Business Case of Agility

Success stories and surveys support agile software development. In addition to anecdotal evidence there are little hard figures to guide our decision making. Here cumulative business value charts are used to describe the impact of agile and traditional choices to the bottom line. Focus is on visualizing the economic impact of individual agile practices and assumptions of their costs and profits.

A chart describing the cumulative earnings as a function of time is a basic tool for optimizing the return of investment, ROI. The line is higher all the time if we have multiple deliveries. It is still better if the more profitable increments are deployed the first. This advantage in time-to-market is clear also in the surveys. Double the results in half of the time assumes that earlier deliveries have business value and that the additional cost of more deliveries is small.

  • It is not trivial to find minimum viable products that create value especially when organizations do not improve their businesses continuously but use large projects with non-negotiable late deadlines. Waste of the inventory of the partially done software is not as visible as the waste of tangible inventories.
  • The cost of a delivery has been a show-stopper of agility. Business models were based on sales of new versions of software that were installed manually to each client computer. Each deployment package had to be tested and integrated manually. Without automation the costs can overcome the benefits of early deliveries.

The cost of change must be small if we proceed empirically and feedback directs our product and development process. Customers pay these changes when they create more value than the costs of delaying and implementing the the changes.

  • Extreme programming proposes a set of practices like test driven development, re-factoring and pair programming that change the cost curve, cost of change, such a way.
  • Waste of unnecessary features can be avoided by prioritizing product backlog items based on their business value and changing the order when appropriate.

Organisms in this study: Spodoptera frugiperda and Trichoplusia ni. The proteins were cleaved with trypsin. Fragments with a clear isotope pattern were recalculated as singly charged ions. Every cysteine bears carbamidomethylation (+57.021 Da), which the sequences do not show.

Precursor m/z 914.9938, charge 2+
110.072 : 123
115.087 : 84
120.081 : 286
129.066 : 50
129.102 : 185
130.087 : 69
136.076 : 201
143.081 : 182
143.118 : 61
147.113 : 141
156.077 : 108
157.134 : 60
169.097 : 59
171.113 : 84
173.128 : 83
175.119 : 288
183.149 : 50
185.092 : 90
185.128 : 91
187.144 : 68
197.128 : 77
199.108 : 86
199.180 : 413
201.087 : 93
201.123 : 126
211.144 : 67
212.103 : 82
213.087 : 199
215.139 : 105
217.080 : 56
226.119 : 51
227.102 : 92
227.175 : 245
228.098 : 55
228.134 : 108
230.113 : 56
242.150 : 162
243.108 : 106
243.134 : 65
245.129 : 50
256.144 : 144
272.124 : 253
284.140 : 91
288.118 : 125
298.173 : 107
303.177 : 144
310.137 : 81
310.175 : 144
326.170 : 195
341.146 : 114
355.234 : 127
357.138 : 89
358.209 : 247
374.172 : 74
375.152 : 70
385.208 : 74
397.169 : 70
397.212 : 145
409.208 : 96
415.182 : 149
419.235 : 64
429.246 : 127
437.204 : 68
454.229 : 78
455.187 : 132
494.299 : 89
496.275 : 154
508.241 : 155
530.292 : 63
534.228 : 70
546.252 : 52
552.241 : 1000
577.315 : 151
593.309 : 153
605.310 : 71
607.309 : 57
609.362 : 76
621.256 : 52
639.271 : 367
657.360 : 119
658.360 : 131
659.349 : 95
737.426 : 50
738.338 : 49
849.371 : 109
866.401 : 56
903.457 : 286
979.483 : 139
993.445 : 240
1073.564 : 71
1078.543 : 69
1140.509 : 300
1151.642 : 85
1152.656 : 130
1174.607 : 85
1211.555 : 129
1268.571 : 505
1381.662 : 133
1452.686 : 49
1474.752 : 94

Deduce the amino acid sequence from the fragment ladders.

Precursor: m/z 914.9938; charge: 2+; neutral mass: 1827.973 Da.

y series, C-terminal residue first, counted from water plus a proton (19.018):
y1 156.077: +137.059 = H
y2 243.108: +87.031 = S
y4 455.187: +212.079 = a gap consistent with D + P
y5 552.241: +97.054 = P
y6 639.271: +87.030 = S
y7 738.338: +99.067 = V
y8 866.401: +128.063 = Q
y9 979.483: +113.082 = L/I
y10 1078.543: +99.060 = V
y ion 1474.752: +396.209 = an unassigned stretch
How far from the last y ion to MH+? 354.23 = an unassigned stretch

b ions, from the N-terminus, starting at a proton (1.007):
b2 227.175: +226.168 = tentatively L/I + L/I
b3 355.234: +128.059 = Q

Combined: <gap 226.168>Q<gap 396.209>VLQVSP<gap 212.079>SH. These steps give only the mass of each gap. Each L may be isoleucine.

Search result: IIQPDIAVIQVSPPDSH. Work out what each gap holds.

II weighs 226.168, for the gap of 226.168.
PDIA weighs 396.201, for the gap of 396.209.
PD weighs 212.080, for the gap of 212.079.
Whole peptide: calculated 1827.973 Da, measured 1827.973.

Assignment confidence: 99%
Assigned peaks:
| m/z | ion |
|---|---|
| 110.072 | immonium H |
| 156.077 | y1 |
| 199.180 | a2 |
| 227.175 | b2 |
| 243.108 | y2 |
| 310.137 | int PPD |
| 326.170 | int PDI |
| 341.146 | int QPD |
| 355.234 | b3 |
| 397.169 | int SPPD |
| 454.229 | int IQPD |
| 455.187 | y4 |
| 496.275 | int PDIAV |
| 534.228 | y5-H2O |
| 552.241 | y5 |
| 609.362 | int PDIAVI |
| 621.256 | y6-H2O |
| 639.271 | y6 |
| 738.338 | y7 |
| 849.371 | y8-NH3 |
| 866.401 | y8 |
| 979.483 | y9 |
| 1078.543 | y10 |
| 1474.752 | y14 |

Risks are an integral part of any design. In software development we do not commonly know what the users actually need and how we use  new technologies that create the results. The cone of uncertainty is high. Reports of more than hundred-fold effort differences are common. Sales, savings and profit estimates are so inaccurate that it is quite common to ignore them altogether.

  •  Whole investment is lost if  we do a wrong thing or fail in the implementation
  • Customers try to protect themselves by fixed price projects. Costs increase because vendors have to buffer their offers especially if penalties are used. Competitive bidding weight visible price or over quality and total cost of ownership. The bidding game sets customers and vendors against each other.
  • Incremental deliveries make risks visible and adaptation is easier.
  • Agile approach is a natural risk management system, but it often fails when appropriate action is not taken. Organisation cultures must allow cancelling and redirecting projects.
  • Queuing theory and theories of variation can lead to improved practices in handling unpredictable situations.

Traditional mass production uses specialized lowest costs work force, rigid processes and invests in tools. It locally optimizes the cost of the tasks that workers do and is often blind about the required administrative burden.

  • Cost of learning can be significant. It unavoidable when we do something new. Open workspaces, pair programming and shared responsibilities are agile practices that accelerate learning. It would be good if that could break Brook’s law.
  • Cost of teamwork is minimized in a cross-functional team in single location. Wastes of relearning, transfer of work, task switching and delays are minimized. Software development has dis-economics of scale because a lot of communication and coordination work is required.
  • Utilization rate of the specialist become easily low. To avoid that developers take part of multiple simultaneous projects which often leads to coordination chaos.
  • Cost of motivation is difficult to estimate but essential part of working life. Leadership style has an impact on the engagement of team members which may result in more value for the business.
  • Traditional big front end design tries to minimize the cost of rework but real life shows that a large amount of work is needed to correct the bugs, integrate the components and deliver what users actually need.

Traditional and agile approaches have different assumptions of the relative costs of the parts of software development. Agile assumes high risks, high integration and collaboration needs, low predictability and low cost of change.


Scrum Gathering Prague Focused on Agile Leadership